Extension News from the West

Wanted: Volunteer wine tasters

Washington State University Extension News - Tue, 05/16/2017 - 3:01pm

Researchers with the WSU Viticulture and Enology Program seek volunteer panelists in the Tri-Cities, Wash. area to assist with wine sensory evaluation.  Three sensory panels will be held summer 2017:

A sensory panelist evaluates research wines at the Ste. Michelle Wine Estates WSU Wine Science Center in Richland, Wash.
  • Panel 1-Red Wine Color and Astringency/Mouthfeel (June)
  • Panel 2-Red Wine Aroma and Mouthfeel (July)
  • Panel 3-White Wine Aroma and Mouthfeel (August)

Ideal candidates are wine-consuming adults 21 and older with basic wine knowledge.  Volunteers will be asked to attend a series of hour-long group training sessions where they will learn about wine characteristics and be taught how to evaluate wines.

Once the training is complete, panelists will schedule a time to conduct independent sensory evaluations.

Training and evaluations will be held at the Ste. Michelle Wine Estates WSU Wine Science Center at 359 University Drive in Richland, Wash.

Results from the sensory panels will support ongoing WSU viticulture and enology research that helps the Northwest region stay competitive in the national and global wine market, while providing sustainable growth in the industry.

Space on each panel is limited.  To participate, email caroline.merrell@wsu.edu and indicate which panel(s) you would like to join.

Into the Alaskan wilderness to help coastal bears

Washington State University Extension News - Mon, 05/15/2017 - 9:07am
By Joy Erlenbach

Coastal areas within Katmai National Park in Alaska are home to dense populations of iconic brown bears, which are an important part of the ecosystem, the viewing experience of park visitors, and the economy of the region. Yet habitats used by bears within the park are faced with impacts from tourism, the potential for oil spills, increasing ocean acidification, and other threats, which all have the capacity to severely alter the habitat and food resources available to coastal bears.

Joy Erlenbach and a colleague scan the Alaskan horizon for bears. Photo courtesy Joy Erlenbach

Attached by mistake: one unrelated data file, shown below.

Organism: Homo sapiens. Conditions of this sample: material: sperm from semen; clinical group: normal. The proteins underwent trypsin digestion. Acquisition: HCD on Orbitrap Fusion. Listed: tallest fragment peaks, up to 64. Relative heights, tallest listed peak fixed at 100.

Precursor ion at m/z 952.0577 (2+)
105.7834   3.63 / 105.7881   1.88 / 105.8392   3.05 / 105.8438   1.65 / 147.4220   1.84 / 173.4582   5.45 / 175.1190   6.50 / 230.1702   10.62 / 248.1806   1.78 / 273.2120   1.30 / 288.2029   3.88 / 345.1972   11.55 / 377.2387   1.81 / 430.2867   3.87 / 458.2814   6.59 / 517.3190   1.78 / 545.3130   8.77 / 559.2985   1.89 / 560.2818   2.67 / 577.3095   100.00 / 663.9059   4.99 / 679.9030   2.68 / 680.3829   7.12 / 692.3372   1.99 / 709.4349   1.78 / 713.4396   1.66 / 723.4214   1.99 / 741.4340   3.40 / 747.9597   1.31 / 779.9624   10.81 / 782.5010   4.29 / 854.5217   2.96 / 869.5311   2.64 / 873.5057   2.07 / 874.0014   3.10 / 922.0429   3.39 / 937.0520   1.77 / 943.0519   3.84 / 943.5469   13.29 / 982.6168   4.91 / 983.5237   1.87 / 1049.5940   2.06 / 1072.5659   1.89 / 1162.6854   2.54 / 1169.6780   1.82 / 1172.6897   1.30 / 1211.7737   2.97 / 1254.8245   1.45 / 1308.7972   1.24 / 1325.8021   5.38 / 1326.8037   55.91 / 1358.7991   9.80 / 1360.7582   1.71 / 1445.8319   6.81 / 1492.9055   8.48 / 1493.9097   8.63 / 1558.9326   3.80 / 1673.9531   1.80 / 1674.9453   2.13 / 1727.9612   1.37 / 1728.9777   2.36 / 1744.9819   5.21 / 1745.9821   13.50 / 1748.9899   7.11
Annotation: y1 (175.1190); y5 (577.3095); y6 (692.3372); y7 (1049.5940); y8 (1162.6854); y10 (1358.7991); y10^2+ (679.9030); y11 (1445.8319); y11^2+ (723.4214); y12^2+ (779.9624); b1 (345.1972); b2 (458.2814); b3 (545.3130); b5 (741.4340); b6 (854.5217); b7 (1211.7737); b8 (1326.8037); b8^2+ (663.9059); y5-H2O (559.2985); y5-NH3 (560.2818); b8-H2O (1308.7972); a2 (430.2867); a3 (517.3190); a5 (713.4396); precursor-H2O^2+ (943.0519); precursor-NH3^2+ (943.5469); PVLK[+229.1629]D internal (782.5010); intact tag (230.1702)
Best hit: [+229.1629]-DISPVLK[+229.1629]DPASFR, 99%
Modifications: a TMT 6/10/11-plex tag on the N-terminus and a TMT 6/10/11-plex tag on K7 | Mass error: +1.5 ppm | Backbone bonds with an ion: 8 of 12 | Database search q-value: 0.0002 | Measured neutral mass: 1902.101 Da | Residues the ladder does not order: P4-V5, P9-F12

This summer is the third and final field season for my collaborative project with the National Park Service and US Geological Survey studying the potential effects of oil spills, increases in visitation, and ocean acidification on Katmai’s bears.

The project involves using Global Positioning Satellite (GPS) collars to track bear movements, determine which habitats they prefer, and understand how their habitat-use affects body composition (mass and fat gains). We are also characterizing diets of coastal bears using stable isotope analysis to understand the magnitude and breadth of marine-derived foods in bear diets (clams, mussels, otters, seals, salmon), as well as their effects on the body composition of bears.

Other areas of our study include using video collars to further understand bear diet and habitat selection, conducting behavioral observations to document foraging rates on different food resources, and using activity sensors to elucidate what bears are doing in different habitats. All of this work will aid in the management of park resources for bears, visitors, and other wildlife.

This summer, as in previous summers, my time will be spent finding bears using a helicopter, collecting measurements from the bears, and fitting them with a GPS collar. The remainder of my time will be spent camping in remote areas of Katmai collecting observations of non-collared bears and their foraging preferences.

The Changing Tides team puts a GPS collar and gets info on a bear in the Katmai National Park in Alaska. Photo courtesy Joy Erlenbach